I arrived at Whangarei Heads, the location of CollaboratioNZ, a day before it officially began as I was keen to lend a hand, stake out my tent site, see what all goes into the set up and to meet the committee members I had been corresponding with for the past year. Honest, I was also ready to get out of the hustle of Auckland’s city center and into the slower pulse of the remote Northland of New Zealand. Ha! So I thought! There were so many moving parts on the grounds and the electricity wasn’t even turned on yet! In just about 3 days, the Mt. Mania Baptist Camp was turned over into an adult art collaborative residency with a marquee for stone carving, ceramics, blacksmithing, fiber, glass, neon & 3D printing, mixed media, jewelry, print and wood working! Quite a feat on 3 different levels of terrain and yes, indeed, even a power hammer was brought to the site!
Collab began the first evening, March 10 with a ceremonial opening based on the Maori powhiri. The Collab welcoming involved those who had been participants for many years receiving those of us who were new to the event in the communal hall where we greeted one another, shared our first meal (and all those to follow) and viewed images of one anothers’ work. I appreciated this sharing of cultural perspective led by the Maori participants for our particular setting. Thank you.
Now the art making begins…
MANY WAYS TO COLLABORATE
One of the jobs I had during set-up or “mucking in” was to distribute resources from the main storage container to different media areas on the grounds. There was a cacophony of materials and found objects waiting to find harmony in the hands of makers. As someone who finds apt associations between my media of choice, felt (matted animal hair made into a skin-like substrate) and the human figure/experience, I picked up this barbie doll-like form and never put it down. The ridicule for the supposedly ideal proportions of the doll or the absurd, non-human color of the skin is nothing new. It was, however, the immobilization of the legs into a skirt, the alteration of the doll into a vessel and the placement of the opening to hold shampoo/soap (so I thought…it was actually full of talcum powder!), not to mention the headless or small featureless head that further perturbed. I had never seen one of these before and I decided to collab with this object to change the story by creating a new skin while also sharing with the Collab community the working of felt very thin into a hollow form that could be shrunk down over a form to reveal its contours, or in this case, structurally change them.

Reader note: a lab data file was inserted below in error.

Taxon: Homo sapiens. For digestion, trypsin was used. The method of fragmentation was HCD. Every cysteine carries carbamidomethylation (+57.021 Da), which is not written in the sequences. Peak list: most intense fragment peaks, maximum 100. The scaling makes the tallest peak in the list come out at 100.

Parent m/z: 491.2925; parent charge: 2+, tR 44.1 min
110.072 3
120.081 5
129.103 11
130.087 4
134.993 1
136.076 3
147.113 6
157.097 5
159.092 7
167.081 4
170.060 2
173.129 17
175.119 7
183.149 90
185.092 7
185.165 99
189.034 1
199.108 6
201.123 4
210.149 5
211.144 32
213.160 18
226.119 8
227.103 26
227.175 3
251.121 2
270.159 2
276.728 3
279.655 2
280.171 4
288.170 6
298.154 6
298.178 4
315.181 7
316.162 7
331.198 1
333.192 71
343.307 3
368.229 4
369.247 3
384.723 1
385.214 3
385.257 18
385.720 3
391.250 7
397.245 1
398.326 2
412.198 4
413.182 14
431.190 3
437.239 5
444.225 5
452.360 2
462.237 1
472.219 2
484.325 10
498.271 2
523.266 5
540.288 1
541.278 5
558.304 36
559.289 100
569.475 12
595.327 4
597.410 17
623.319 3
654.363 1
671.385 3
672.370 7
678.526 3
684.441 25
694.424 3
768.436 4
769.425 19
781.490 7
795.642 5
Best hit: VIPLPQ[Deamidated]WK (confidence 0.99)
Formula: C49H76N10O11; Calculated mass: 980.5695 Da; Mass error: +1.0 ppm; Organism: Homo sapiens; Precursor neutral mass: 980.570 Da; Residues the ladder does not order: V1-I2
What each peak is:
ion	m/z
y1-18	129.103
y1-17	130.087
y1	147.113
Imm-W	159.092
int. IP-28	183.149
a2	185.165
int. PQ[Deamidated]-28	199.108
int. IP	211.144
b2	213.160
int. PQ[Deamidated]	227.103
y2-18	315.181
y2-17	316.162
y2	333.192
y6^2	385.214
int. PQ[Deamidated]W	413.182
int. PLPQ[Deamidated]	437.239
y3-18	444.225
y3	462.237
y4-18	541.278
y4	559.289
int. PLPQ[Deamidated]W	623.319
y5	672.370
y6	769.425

I set about with the mental and mathematical process of flattening the form into a 2D template that was enlarged to accomodate the amount of shrinkage I would achieve with the weight of wool I would envelope the template with. I had access to a beautiful natural color in a fine quick felting wool, which is ideal when working this thin, thanks to the efforts and connections of Collab committee member Wendy Naeplfin. I made some thicker sheets of felt that I had partially felted to a specific density allowing for shapes cut from it to retain their shape, but to also have enough shrinkage remaining that they would incorporate into the thinner skin. I added denser partial felt shapes to the figure’s lower belly (as you can see in the middle image above), to her upper arms and to her behind. I opted not to give her droopier or lopsided breasts, as I wanted the barbie doll figure to still be recognizable. I rolled the felt in bubble wrap to start the fibers integration, cut a hole to remove the template, slid the plastic form inside and stiched up the cut. I then began the process of sculpting the new form by directional agitation of these different weights of wool until the skin was snug against the plastic, the denser shapes in the right locations to create this new form.
On a side note, I’ve made a number of figurative works with felt using a variety of methods including encasing a baby doll form in a wool & silk skin and using this differential shrinkage method to sculpt a face, but I had never modified the form of a pre-existing body in such a manner. In the past few delirious days of jetlag, I came across some posting by Jason Freeny of @gummifetus who is also exploring the alteration of barbie doll forms. Maybe check that out if this idea interests you!
PUBLIC OPEN DAY